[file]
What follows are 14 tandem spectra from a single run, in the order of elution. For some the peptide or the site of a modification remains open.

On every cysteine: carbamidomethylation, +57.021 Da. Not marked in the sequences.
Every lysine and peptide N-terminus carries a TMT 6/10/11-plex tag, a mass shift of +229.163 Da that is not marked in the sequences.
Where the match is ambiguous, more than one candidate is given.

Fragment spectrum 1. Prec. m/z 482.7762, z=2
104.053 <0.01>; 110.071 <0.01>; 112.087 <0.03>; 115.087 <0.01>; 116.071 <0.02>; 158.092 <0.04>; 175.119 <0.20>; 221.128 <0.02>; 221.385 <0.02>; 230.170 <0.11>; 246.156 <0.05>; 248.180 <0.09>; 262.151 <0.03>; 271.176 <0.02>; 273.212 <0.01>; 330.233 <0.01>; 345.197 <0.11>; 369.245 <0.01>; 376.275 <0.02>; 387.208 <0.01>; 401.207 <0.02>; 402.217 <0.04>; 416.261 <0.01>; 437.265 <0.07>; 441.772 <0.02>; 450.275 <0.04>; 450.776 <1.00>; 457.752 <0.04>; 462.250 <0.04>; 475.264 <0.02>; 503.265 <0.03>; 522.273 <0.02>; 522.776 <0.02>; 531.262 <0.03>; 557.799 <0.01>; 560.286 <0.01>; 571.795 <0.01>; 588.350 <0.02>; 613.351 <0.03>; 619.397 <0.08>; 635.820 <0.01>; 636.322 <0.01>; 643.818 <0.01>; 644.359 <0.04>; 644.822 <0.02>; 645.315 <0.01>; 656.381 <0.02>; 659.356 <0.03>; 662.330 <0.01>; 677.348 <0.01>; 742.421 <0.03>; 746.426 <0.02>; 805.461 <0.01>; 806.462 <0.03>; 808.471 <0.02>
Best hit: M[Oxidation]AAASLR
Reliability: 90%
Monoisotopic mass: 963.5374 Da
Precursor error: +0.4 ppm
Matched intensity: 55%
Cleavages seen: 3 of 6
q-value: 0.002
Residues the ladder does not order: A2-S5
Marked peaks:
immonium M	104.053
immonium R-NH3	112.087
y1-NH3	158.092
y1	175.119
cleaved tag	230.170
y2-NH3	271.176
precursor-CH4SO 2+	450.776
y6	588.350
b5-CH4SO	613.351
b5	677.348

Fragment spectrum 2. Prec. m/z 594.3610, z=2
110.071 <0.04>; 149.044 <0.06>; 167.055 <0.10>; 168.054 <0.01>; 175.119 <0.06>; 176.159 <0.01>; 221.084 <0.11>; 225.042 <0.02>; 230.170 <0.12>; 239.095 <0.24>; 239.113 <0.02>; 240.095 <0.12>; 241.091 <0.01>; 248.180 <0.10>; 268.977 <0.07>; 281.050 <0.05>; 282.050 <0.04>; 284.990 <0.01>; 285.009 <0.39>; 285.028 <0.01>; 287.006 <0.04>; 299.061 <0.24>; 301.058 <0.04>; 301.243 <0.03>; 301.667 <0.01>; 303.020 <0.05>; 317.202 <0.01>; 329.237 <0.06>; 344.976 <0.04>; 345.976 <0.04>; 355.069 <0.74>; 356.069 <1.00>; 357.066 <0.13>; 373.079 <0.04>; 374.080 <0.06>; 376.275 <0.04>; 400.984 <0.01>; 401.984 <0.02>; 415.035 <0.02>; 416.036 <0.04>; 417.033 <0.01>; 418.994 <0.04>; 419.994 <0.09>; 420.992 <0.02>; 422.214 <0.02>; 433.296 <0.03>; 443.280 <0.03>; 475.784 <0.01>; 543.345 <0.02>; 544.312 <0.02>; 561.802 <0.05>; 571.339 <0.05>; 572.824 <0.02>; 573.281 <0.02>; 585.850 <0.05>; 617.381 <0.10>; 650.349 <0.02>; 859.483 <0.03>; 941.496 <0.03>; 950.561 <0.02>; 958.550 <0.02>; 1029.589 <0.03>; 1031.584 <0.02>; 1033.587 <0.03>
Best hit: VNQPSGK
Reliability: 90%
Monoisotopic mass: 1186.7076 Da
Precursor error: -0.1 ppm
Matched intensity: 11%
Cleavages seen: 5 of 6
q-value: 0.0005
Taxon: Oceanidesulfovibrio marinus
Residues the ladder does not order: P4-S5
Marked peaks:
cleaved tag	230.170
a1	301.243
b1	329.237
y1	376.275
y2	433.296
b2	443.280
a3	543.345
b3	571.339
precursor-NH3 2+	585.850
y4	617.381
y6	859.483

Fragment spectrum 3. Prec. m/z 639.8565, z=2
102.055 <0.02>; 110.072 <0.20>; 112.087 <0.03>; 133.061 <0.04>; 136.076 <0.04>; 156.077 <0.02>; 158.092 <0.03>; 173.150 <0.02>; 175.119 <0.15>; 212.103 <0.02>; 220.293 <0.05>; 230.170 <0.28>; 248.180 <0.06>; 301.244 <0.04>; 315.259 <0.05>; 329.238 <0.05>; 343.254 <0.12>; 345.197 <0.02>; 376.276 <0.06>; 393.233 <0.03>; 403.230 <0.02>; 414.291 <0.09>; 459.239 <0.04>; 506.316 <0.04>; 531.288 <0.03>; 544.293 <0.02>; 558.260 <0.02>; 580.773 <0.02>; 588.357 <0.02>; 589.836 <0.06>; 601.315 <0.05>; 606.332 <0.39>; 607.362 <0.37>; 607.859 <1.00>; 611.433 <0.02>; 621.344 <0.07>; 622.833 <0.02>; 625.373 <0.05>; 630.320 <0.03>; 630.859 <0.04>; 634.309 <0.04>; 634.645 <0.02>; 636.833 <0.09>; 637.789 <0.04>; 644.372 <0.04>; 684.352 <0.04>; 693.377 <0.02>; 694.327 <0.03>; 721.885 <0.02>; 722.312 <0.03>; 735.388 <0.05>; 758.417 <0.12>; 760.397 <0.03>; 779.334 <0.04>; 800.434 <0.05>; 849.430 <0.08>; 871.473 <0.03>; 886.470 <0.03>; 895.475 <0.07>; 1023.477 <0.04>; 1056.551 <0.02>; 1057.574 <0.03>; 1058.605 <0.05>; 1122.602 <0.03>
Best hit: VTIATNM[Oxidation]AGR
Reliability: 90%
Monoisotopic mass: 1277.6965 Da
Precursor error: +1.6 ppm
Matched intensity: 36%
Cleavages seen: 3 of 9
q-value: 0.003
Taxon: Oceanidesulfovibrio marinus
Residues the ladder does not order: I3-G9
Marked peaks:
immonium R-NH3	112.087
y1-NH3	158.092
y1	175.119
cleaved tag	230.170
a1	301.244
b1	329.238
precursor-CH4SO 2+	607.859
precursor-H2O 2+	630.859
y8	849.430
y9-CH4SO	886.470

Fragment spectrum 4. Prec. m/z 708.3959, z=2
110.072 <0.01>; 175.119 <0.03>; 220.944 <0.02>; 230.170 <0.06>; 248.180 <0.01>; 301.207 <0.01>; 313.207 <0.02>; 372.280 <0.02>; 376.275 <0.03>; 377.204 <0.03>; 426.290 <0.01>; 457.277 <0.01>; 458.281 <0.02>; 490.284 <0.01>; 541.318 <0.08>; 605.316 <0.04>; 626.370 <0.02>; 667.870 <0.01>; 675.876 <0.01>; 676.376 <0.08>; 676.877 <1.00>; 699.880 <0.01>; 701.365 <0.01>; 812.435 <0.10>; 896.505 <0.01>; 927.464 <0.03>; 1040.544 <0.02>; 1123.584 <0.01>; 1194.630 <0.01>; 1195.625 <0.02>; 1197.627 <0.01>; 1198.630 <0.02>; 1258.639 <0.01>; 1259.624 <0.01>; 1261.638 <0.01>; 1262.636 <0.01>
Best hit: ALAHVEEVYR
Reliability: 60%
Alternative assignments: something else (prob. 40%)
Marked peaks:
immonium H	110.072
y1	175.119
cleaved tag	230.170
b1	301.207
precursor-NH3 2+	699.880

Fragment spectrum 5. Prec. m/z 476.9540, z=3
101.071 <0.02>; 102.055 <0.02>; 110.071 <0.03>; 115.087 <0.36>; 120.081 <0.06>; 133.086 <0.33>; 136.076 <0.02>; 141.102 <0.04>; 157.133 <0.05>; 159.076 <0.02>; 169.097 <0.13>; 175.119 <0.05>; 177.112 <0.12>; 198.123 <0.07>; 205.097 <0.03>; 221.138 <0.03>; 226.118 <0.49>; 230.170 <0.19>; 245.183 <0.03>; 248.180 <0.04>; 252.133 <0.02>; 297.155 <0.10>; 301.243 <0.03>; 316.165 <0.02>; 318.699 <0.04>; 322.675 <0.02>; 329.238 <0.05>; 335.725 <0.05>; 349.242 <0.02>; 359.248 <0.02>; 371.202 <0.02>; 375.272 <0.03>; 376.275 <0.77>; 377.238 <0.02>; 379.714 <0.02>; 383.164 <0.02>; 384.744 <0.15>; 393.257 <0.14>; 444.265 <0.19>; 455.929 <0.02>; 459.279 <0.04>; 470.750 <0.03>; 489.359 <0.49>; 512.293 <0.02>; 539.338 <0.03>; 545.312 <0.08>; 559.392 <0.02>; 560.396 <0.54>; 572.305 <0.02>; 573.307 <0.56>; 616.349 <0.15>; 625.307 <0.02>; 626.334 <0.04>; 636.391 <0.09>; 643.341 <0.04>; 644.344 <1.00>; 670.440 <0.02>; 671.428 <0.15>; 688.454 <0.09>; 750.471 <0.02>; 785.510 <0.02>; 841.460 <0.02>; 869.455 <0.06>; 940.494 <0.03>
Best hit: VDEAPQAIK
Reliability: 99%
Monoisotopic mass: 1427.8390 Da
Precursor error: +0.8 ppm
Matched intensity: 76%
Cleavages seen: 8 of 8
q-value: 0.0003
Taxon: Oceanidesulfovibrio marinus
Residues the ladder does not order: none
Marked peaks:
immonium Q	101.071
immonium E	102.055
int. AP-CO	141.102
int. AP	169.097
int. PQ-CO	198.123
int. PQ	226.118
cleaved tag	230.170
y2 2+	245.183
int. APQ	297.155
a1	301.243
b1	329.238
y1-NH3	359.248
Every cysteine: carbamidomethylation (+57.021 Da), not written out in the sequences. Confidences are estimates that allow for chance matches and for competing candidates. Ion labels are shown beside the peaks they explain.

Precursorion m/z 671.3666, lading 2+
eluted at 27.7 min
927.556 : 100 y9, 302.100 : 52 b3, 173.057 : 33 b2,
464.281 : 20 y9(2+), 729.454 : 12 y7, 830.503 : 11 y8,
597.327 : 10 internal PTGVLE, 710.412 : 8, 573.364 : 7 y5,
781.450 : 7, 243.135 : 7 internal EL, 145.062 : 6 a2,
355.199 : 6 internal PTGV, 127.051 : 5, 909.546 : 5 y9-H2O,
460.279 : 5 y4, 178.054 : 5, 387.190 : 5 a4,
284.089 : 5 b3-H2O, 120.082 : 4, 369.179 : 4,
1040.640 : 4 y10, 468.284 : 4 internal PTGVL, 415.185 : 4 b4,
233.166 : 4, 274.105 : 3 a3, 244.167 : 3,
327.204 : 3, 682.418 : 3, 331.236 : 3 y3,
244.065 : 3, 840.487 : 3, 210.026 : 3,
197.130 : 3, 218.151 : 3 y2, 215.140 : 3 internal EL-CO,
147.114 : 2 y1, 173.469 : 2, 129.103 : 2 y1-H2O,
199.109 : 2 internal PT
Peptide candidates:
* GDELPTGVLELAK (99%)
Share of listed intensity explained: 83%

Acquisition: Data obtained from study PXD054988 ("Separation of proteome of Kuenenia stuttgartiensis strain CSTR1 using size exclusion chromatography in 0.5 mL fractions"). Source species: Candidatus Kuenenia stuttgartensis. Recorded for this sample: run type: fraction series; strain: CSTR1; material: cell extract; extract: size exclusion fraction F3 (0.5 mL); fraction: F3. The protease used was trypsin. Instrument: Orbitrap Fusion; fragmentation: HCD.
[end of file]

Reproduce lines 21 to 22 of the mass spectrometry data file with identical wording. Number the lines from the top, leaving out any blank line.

y2-NH3	271.176
precursor-CH4SO 2+	450.776